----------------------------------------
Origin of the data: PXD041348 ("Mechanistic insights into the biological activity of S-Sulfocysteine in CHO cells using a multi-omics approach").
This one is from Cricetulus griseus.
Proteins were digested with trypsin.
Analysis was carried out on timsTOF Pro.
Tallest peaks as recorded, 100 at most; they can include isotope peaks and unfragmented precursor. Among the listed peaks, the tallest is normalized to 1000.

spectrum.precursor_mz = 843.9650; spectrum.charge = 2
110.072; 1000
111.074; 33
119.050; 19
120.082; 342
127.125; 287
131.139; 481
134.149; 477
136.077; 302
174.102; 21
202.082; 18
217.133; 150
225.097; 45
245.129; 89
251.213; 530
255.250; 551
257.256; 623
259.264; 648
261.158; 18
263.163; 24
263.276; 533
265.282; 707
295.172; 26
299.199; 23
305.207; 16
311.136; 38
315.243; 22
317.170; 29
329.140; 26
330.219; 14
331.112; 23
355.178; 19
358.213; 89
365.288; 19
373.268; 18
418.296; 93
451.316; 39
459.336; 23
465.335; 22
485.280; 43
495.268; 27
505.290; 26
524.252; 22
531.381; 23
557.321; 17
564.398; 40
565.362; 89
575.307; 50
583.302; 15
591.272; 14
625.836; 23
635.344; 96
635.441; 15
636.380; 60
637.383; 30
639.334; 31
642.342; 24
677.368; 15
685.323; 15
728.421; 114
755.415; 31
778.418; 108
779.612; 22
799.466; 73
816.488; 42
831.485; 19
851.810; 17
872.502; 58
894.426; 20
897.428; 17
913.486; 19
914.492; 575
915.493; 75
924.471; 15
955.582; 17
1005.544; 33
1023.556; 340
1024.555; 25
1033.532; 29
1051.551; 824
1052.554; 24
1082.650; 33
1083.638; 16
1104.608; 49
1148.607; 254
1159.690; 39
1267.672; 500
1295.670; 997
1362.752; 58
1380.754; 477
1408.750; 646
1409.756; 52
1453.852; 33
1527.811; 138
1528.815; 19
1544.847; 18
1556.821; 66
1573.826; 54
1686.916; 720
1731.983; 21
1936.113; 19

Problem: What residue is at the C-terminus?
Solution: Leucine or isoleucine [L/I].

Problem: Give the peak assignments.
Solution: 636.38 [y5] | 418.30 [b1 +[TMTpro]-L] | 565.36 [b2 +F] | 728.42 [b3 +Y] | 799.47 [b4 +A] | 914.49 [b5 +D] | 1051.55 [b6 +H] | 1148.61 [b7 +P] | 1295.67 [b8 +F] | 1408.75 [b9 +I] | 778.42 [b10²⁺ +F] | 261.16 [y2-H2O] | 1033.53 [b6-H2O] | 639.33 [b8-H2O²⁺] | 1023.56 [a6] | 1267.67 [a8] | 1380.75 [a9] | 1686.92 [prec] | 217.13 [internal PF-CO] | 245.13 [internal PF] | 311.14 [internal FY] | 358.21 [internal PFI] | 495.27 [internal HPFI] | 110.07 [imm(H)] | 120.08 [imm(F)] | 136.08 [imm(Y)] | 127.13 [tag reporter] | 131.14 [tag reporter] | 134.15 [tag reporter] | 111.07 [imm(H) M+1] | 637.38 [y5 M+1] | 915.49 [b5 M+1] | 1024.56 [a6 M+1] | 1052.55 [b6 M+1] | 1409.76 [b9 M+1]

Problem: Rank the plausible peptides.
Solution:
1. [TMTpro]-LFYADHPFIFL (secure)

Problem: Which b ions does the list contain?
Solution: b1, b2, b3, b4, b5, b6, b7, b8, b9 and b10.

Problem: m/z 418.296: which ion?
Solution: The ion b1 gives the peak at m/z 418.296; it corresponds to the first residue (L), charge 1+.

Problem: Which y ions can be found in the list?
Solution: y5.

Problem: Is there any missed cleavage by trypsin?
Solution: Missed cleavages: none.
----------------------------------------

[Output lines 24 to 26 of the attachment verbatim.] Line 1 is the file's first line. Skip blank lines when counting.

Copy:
261.158; 18
263.163; 24
263.276; 533